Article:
In some cases, adding a propionic acid-based additive can reduce the growth of yeasts and molds. According the UW fact sheet, these products are usually added at a rate of about 4 lbs./ton of as-fed silage. Finally, the transfer and transport of the silage should be done as quickly as possible. The shorter the distance between farms, the better.

Conversation with Bill Weiss

My next conversation was with Bill Weiss, an Ohio Agricultural Research and Development Center (OARDC) Extension dairy nutrition specialist in Wooster. He said transferring silage between farms is commonly done and losses can be as low as 1-2% when done correctly. That means starting with well-fermented, high-quality silage transferred during cold winter temperatures and either re-packed into a silage bag or bunker silo within a 48-hour period. The sooner the better.

The worst situation would be transferring during warm weather over more than a 48- hour period and storage on bare soil. Recognizing that utilizing silage as a one-time emergency feed will not justify pouring a concrete slab to store silage, Weiss says bagging would be the preferred storage method and would pay for itself several times over by what it would save in spoilage.

Weiss estimates that by transferring silage in cooler fall temperatures, and doing it quickly within 48 hours or sooner, and bagging on the farm could reduce losses to the 5% level. If the only alternative is to pile on bare soil, it is critical that the pile is well packed and then covered with plastic, though it’s likely that losses will be in the 10% range in this situation, he says.

If at all possible, a preferable situation over silage transfer would be for the producer to contract with a custom operator to chop this year's corn crop, haul it to the farm and either pack it into a bag or pack in a pile, cover, and let the ensiling process take place on the farm.

Corn should be chopped at a moisture level of 65%-68% (32-35% DM). The ensiling process is generally complete in about three weeks for corn chopped at the proper moisture content. Most producers typically allow at least four weeks after ensiling before they begin feeding corn silage.

Once a pile or bag is opened, the face is exposed to oxygen and subject to heating. Producers should try to feed/remove at least 6 in./day across the face of the pile to keep DM losses to 3% or less for densely packed silage. Looser packed, more porous silage will have greater losses and/or will have to be fed to remove a larger volume.

It’s likely that a producer would need at least 30 cows feeding corn silage at between 25-30 lbs. /head (as-fed) to maintain a removal rate of 6 in./day on an 8-ft.-diameter bag of silage.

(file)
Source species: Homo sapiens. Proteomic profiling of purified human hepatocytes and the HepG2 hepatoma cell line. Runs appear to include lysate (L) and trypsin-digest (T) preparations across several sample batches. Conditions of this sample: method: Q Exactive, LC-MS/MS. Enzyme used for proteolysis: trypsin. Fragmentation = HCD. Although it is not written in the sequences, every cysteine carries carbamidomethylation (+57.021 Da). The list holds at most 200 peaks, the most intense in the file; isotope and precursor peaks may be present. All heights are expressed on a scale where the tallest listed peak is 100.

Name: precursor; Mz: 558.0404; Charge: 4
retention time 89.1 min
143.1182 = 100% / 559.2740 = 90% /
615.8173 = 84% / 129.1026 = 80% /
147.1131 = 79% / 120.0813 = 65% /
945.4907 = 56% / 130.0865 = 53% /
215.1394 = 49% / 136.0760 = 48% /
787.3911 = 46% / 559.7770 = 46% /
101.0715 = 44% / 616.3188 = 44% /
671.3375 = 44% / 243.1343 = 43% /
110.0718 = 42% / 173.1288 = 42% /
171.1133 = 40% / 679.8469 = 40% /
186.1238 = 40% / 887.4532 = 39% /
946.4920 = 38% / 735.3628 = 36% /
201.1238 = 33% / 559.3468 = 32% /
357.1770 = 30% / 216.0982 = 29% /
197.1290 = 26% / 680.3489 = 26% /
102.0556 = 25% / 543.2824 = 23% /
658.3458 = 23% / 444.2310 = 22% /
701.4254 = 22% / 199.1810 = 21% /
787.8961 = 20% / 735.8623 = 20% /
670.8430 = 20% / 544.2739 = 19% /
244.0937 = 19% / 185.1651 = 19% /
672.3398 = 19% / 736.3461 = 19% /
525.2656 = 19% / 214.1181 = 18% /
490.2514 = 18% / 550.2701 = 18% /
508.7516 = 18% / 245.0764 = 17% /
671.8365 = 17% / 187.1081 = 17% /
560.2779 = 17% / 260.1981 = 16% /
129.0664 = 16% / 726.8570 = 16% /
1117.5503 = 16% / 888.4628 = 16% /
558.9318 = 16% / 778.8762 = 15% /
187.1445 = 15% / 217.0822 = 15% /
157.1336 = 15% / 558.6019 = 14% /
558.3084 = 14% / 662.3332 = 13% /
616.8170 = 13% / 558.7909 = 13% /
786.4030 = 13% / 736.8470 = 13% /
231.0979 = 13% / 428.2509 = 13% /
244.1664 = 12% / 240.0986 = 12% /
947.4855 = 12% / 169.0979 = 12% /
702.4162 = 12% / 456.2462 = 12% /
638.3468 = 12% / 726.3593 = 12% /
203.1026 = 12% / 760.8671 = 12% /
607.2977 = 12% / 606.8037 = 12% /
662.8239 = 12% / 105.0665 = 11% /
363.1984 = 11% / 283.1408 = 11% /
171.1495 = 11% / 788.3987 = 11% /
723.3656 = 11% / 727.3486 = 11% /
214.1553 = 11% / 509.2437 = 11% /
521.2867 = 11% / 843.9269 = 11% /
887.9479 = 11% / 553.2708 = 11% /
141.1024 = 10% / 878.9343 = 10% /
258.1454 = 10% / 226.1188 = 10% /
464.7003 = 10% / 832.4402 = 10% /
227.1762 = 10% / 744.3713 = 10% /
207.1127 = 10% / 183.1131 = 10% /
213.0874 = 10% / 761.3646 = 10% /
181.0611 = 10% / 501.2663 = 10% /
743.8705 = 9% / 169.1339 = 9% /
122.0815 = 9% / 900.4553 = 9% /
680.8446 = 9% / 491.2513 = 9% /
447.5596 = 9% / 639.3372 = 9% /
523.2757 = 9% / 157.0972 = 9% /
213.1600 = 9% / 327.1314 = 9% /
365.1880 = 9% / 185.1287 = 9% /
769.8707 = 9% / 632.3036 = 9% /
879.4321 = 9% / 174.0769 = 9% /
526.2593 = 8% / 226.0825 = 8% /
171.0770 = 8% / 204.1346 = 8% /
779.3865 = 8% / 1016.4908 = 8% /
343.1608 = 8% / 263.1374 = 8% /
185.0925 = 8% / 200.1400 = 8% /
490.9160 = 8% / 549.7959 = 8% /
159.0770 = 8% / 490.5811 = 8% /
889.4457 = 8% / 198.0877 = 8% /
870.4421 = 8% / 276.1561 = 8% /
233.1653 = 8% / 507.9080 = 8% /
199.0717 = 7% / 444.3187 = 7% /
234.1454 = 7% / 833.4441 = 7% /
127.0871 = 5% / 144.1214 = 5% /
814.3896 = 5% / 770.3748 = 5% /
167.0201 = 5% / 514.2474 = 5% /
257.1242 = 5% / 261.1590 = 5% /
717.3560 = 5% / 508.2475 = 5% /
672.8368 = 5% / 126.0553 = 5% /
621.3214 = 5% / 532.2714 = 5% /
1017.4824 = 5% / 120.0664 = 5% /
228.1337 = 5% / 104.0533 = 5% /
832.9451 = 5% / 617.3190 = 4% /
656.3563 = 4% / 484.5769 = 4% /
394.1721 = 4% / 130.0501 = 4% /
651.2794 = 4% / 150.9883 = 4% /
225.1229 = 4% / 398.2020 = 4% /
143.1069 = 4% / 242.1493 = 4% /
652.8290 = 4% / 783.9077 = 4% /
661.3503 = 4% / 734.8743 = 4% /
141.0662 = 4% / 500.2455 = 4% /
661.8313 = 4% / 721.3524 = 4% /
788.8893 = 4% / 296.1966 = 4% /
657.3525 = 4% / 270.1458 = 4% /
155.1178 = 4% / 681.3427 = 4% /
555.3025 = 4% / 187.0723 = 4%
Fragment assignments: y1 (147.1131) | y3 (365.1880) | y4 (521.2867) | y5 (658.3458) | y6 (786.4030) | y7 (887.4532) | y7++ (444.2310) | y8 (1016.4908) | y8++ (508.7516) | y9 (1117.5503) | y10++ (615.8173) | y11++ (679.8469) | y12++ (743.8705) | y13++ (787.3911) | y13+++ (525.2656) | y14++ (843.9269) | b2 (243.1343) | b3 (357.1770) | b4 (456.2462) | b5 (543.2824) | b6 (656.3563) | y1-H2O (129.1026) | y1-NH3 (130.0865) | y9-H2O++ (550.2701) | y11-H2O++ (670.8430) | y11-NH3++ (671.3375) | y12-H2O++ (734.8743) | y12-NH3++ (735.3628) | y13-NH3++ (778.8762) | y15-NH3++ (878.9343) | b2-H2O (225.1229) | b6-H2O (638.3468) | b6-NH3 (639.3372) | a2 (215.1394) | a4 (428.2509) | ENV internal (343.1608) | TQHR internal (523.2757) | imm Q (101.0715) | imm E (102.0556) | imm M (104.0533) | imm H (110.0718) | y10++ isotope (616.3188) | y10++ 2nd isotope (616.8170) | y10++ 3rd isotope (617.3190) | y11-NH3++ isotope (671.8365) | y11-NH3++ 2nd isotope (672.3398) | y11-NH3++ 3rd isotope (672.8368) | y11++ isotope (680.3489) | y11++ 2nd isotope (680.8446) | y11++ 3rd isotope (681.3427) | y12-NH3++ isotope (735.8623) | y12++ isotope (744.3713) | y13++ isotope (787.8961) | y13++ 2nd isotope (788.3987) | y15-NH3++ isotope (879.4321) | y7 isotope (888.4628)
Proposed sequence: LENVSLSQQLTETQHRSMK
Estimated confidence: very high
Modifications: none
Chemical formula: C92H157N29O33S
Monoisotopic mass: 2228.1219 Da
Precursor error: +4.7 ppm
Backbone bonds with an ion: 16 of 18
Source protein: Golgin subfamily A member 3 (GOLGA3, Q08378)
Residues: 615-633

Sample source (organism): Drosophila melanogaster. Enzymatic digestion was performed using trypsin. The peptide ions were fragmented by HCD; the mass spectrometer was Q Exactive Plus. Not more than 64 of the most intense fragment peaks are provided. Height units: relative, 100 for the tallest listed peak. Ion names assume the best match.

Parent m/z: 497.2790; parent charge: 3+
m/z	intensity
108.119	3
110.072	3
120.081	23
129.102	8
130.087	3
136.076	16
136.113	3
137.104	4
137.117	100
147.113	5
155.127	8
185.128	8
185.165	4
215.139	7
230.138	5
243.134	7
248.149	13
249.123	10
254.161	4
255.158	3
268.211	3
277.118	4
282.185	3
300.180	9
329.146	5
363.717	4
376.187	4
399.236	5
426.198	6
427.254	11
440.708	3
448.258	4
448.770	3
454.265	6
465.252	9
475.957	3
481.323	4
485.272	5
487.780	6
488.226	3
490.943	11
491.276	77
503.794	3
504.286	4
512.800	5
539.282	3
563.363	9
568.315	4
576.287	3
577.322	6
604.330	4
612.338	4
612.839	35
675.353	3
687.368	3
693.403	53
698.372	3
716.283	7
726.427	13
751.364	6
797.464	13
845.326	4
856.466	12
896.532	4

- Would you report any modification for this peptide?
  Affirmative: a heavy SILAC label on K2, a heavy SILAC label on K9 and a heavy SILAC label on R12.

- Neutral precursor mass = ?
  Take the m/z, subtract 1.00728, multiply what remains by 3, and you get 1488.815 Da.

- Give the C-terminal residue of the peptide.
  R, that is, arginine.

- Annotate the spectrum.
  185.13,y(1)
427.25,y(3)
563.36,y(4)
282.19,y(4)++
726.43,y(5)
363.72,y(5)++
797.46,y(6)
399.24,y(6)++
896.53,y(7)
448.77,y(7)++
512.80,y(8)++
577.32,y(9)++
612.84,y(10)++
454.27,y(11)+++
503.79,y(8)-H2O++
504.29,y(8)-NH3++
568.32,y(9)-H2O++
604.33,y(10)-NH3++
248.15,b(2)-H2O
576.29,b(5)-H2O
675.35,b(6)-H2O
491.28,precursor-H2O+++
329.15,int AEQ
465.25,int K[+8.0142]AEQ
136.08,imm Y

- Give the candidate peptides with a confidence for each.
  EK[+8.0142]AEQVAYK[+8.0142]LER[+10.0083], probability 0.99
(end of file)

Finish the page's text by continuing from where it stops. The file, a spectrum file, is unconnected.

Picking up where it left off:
Feeding corn grain

Alright, now back to the suggestion by Steve Boyles that producers consider some other cattle feed options other than corn silage to stretch hay supplies. One of those options is to feed corn grain and limit feed hay. Shelled corn has a TDN (energy) content of 88%. In most of our ruminant meat animal enterprises, energy is most often the limiting nutrient.

At $8/bu., the cost of 1 lb. of TDN on a DM basis is 19¢. Given the year we have had for haymaking, second-cut grass hay with a TDN value of 64% is probably reasonable. The breakeven cost for hay of this quality to equal corn on a TDN basis is $200/ton.

If the hay price /ton is higher, then it’s more economical to feed corn. If the TDN value of hay is lower than 64%, that will push the breakeven price of hay even lower. The point is, that even at $8/bu., corn can be an economical feed option when hay prices are very high.

According to Steve Loerch, OARDC ruminant nutrition researcher, cows can be fed a ration of 10-12 lbs. whole shelled corn with 4 lbs. of average-quality, first-cutting hay. This cattle feed ration does require a feedlot protein supplement fed at 2 lbs./cow/day, an adjustment period to work the cows on to this diet, and enough bunk space so that all cows get their share of the ration. For more specific information about this diet, go to http://beef.osu.edu/library/limitfed.html .

Another feed option Boyles mentions is the use of wheat middlings to stretch hay supplies. Wheat mids can be fed up to about 1% of body weight, contain 14%-18% CP with an energy value that is 80%-85% that of corn. Read more on Boyles’ thoughts on wheat midds at http://beef.osu.edu/library/wheatmid.html.

Recently Steve has recorded a number of short YouTube videos explaining the use of wheat midds as well as some other alternative and by-product feeds that could be considered by cattlemen. Find them at http://www.youtube.com/OSUBeefTeam.

For most beef producers this fall and winter will be a challenging time to feed the cowherd. Other cattle feed options do exist, but deciding which one is right for your operation will take some investigation, cost analysis and consideration of what is required to feed an alternative feedstuff.